[00:17:25] Justin: They were very choosy and the reason why I didn't get into the program was I had to pass a visual art test, like drawing stuff with a pencil and I can't draw like at all. At the time I could build stuff in 3D S max and build like cool animation and stuff, but I couldn't draw stuff. And as soon as I found out what I have to draw stuff, I was like, Forget it.
[00:17:42] Justin: I'm never getting into this thing. And I completely failed. So I took a summer job working at a telecommunications company that my dad was there and I was working in the stock room. And some guy was like, Hey, we need these like cables soldered, and it was like, for music on hold, for phone systems. So I was like, Okay.
[00:17:59] Justin: So I did that and, and then they were like, Oh, and then I really wanted to get outta the stockroom, and one guy was like, Well, I need help pulling cable. So I was like, Okay, I'll help you pull cable. I didn't know what I was doing. He taught me how to pull cable in ceilings and stuff. So the first part of my career, I sort of just sort of slowly worked my way towards, Working within the, you know, traditional telecom area.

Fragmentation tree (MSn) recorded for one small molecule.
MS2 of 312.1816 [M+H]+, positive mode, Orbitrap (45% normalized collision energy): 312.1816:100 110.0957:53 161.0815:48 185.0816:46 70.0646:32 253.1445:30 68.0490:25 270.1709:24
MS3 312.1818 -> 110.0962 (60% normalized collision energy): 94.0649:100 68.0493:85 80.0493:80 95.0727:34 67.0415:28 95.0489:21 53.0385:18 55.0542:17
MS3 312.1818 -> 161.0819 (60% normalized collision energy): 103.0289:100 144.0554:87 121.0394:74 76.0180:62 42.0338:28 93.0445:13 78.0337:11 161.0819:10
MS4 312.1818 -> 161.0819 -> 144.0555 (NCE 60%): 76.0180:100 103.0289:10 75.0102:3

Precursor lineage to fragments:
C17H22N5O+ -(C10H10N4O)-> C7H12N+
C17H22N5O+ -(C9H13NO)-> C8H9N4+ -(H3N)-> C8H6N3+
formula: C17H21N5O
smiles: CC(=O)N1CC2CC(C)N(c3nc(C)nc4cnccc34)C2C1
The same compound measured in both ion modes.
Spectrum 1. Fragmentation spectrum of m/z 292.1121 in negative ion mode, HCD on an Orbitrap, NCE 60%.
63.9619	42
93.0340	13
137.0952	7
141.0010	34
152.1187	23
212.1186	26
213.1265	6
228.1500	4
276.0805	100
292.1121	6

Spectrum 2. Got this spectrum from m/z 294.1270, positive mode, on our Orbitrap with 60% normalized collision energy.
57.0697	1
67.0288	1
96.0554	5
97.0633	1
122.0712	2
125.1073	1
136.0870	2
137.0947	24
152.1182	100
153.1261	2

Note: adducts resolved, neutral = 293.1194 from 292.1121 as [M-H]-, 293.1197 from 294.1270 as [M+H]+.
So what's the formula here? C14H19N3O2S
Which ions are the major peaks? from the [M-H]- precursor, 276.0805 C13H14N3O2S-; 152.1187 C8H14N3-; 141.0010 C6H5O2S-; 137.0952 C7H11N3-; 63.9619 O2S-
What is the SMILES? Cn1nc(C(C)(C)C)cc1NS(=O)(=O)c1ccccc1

[00:18:20] Justin: Um, working on stuff from Nortel, small phone systems and stuff like that. So I had done that for the whole summer and it came time to sort of figure out what I was gonna do with college again, and I kind of looked at it and went, Well, I actually kind of enjoy what I'm doing. It seems to have a road to a career.
[00:18:38] Justin: I'm gonna stick with this for another year and see where we end up. So I did. And then, uh, I ended up as a field technician. So I was, you know, in my car driving around, fixing people's phones at businesses, pulling cable in ceilings, which I hated. Um, you know, doing phone system installs and stuff like that.